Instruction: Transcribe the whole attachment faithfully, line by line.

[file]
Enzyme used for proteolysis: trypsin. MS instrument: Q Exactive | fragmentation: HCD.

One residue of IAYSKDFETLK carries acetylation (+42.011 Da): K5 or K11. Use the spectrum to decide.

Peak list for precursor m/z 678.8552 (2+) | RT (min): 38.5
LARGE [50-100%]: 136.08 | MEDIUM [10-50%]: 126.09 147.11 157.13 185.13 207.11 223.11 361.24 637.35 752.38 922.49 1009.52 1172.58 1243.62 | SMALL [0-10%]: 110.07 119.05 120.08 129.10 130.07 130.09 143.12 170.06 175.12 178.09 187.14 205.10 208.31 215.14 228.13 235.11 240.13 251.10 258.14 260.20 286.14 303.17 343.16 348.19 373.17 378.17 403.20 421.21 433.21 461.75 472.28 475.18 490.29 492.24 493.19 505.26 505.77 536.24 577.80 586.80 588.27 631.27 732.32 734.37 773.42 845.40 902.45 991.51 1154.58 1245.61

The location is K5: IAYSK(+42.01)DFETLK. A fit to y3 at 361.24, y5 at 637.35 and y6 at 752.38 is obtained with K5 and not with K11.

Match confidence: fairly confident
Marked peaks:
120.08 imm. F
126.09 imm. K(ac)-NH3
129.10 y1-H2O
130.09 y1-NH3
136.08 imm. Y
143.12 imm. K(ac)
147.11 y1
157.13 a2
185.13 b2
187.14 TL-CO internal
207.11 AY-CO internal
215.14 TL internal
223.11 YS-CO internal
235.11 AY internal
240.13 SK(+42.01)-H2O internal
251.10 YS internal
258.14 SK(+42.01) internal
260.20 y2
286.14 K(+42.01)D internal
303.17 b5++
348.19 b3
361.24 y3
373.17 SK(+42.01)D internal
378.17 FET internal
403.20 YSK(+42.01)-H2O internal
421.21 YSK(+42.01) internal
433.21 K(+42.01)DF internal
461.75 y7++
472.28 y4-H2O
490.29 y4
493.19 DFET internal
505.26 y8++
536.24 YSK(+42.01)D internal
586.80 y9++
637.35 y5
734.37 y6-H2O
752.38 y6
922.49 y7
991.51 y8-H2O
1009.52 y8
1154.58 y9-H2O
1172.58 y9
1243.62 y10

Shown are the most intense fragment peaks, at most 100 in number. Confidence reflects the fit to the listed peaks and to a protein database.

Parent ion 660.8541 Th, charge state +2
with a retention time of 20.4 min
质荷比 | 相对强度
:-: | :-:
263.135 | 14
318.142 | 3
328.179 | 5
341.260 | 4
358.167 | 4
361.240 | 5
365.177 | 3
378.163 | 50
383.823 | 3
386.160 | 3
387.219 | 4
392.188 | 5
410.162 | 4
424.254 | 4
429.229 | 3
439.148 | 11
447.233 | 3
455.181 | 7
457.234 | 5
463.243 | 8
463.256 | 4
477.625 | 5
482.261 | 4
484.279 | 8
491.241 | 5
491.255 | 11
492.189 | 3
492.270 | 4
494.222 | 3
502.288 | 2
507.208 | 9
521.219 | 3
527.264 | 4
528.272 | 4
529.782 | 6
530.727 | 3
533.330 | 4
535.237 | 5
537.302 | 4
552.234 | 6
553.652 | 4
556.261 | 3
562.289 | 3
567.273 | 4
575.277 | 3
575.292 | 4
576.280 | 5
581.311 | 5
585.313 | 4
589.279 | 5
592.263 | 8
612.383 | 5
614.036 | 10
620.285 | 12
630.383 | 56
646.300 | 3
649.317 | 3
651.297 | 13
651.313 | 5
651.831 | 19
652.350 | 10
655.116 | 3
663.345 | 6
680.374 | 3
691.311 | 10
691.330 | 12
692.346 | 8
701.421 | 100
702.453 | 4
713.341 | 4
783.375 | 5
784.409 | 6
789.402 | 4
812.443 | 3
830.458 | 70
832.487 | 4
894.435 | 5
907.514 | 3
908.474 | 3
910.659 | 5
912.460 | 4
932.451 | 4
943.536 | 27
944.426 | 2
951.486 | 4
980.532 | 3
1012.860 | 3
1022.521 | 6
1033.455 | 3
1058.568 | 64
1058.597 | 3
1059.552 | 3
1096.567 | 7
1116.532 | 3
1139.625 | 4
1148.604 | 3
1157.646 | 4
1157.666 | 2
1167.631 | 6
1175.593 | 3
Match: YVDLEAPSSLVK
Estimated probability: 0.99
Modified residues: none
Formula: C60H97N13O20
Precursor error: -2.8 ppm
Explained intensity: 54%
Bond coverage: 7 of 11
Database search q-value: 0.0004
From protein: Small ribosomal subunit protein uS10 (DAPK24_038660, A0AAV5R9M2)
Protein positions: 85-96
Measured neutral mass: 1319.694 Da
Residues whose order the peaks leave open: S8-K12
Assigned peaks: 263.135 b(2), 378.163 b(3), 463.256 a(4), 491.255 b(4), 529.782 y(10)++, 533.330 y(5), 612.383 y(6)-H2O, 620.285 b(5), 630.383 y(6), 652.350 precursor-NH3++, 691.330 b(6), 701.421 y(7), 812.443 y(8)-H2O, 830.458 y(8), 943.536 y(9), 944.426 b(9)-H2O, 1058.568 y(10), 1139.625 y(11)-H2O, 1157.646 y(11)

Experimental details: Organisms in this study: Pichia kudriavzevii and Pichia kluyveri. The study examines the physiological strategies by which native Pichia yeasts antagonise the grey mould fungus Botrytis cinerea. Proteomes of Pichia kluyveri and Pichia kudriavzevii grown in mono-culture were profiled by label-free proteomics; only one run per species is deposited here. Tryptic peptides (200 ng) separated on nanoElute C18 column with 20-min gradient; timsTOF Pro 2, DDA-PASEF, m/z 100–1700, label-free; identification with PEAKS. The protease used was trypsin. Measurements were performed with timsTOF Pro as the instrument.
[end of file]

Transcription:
Enzyme used for proteolysis: trypsin. MS instrument: Q Exactive | fragmentation: HCD.

One residue of IAYSKDFETLK carries acetylation (+42.011 Da): K5 or K11. Use the spectrum to decide.

Peak list for precursor m/z 678.8552 (2+) | RT (min): 38.5
LARGE [50-100%]: 136.08 | MEDIUM [10-50%]: 126.09 147.11 157.13 185.13 207.11 223.11 361.24 637.35 752.38 922.49 1009.52 1172.58 1243.62 | SMALL [0-10%]: 110.07 119.05 120.08 129.10 130.07 130.09 143.12 170.06 175.12 178.09 187.14 205.10 208.31 215.14 228.13 235.11 240.13 251.10 258.14 260.20 286.14 303.17 343.16 348.19 373.17 378.17 403.20 421.21 433.21 461.75 472.28 475.18 490.29 492.24 493.19 505.26 505.77 536.24 577.80 586.80 588.27 631.27 732.32 734.37 773.42 845.40 902.45 991.51 1154.58 1245.61

The location is K5: IAYSK(+42.01)DFETLK. A fit to y3 at 361.24, y5 at 637.35 and y6 at 752.38 is obtained with K5 and not with K11.

Match confidence: fairly confident
Marked peaks:
120.08 imm. F
126.09 imm. K(ac)-NH3
129.10 y1-H2O
130.09 y1-NH3
136.08 imm. Y
143.12 imm. K(ac)
147.11 y1
157.13 a2
185.13 b2
187.14 TL-CO internal
207.11 AY-CO internal
215.14 TL internal
223.11 YS-CO internal
235.11 AY internal
240.13 SK(+42.01)-H2O internal
251.10 YS internal
258.14 SK(+42.01) internal
260.20 y2
286.14 K(+42.01)D internal
303.17 b5++
348.19 b3
361.24 y3
373.17 SK(+42.01)D internal
378.17 FET internal
403.20 YSK(+42.01)-H2O internal
421.21 YSK(+42.01) internal
433.21 K(+42.01)DF internal
461.75 y7++
472.28 y4-H2O
490.29 y4
493.19 DFET internal
505.26 y8++
536.24 YSK(+42.01)D internal
586.80 y9++
637.35 y5
734.37 y6-H2O
752.38 y6
922.49 y7
991.51 y8-H2O
1009.52 y8
1154.58 y9-H2O
1172.58 y9
1243.62 y10

Shown are the most intense fragment peaks, at most 100 in number. Confidence reflects the fit to the listed peaks and to a protein database.

Parent ion 660.8541 Th, charge state +2
with a retention time of 20.4 min
质荷比 | 相对强度
:-: | :-:
263.135 | 14
318.142 | 3
328.179 | 5
341.260 | 4
358.167 | 4
361.240 | 5
365.177 | 3
378.163 | 50
383.823 | 3
386.160 | 3
387.219 | 4
392.188 | 5
410.162 | 4
424.254 | 4
429.229 | 3
439.148 | 11
447.233 | 3
455.181 | 7
457.234 | 5
463.243 | 8
463.256 | 4
477.625 | 5
482.261 | 4
484.279 | 8
491.241 | 5
491.255 | 11
492.189 | 3
492.270 | 4
494.222 | 3
502.288 | 2
507.208 | 9
521.219 | 3
527.264 | 4
528.272 | 4
529.782 | 6
530.727 | 3
533.330 | 4
535.237 | 5
537.302 | 4
552.234 | 6
553.652 | 4
556.261 | 3
562.289 | 3
567.273 | 4
575.277 | 3
575.292 | 4
576.280 | 5
581.311 | 5
585.313 | 4
589.279 | 5
592.263 | 8
612.383 | 5
614.036 | 10
620.285 | 12
630.383 | 56
646.300 | 3
649.317 | 3
651.297 | 13
651.313 | 5
651.831 | 19
652.350 | 10
655.116 | 3
663.345 | 6
680.374 | 3
691.311 | 10
691.330 | 12
692.346 | 8
701.421 | 100
702.453 | 4
713.341 | 4
783.375 | 5
784.409 | 6
789.402 | 4
812.443 | 3
830.458 | 70
832.487 | 4
894.435 | 5
907.514 | 3
908.474 | 3
910.659 | 5
912.460 | 4
932.451 | 4
943.536 | 27
944.426 | 2
951.486 | 4
980.532 | 3
1012.860 | 3
1022.521 | 6
1033.455 | 3
1058.568 | 64
1058.597 | 3
1059.552 | 3
1096.567 | 7
1116.532 | 3
1139.625 | 4
1148.604 | 3
1157.646 | 4
1157.666 | 2
1167.631 | 6
1175.593 | 3
Match: YVDLEAPSSLVK
Estimated probability: 0.99
Modified residues: none
Formula: C60H97N13O20
Precursor error: -2.8 ppm
Explained intensity: 54%
Bond coverage: 7 of 11
Database search q-value: 0.0004
From protein: Small ribosomal subunit protein uS10 (DAPK24_038660, A0AAV5R9M2)
Protein positions: 85-96
Measured neutral mass: 1319.694 Da
Residues whose order the peaks leave open: S8-K12
Assigned peaks: 263.135 b(2), 378.163 b(3), 463.256 a(4), 491.255 b(4), 529.782 y(10)++, 533.330 y(5), 612.383 y(6)-H2O, 620.285 b(5), 630.383 y(6), 652.350 precursor-NH3++, 691.330 b(6), 701.421 y(7), 812.443 y(8)-H2O, 830.458 y(8), 943.536 y(9), 944.426 b(9)-H2O, 1058.568 y(10), 1139.625 y(11)-H2O, 1157.646 y(11)

Experimental details: Organisms in this study: Pichia kudriavzevii and Pichia kluyveri. The study examines the physiological strategies by which native Pichia yeasts antagonise the grey mould fungus Botrytis cinerea. Proteomes of Pichia kluyveri and Pichia kudriavzevii grown in mono-culture were profiled by label-free proteomics; only one run per species is deposited here. Tryptic peptides (200 ng) separated on nanoElute C18 column with 20-min gradient; timsTOF Pro 2, DDA-PASEF, m/z 100–1700, label-free; identification with PEAKS. The protease used was trypsin. Measurements were performed with timsTOF Pro as the instrument.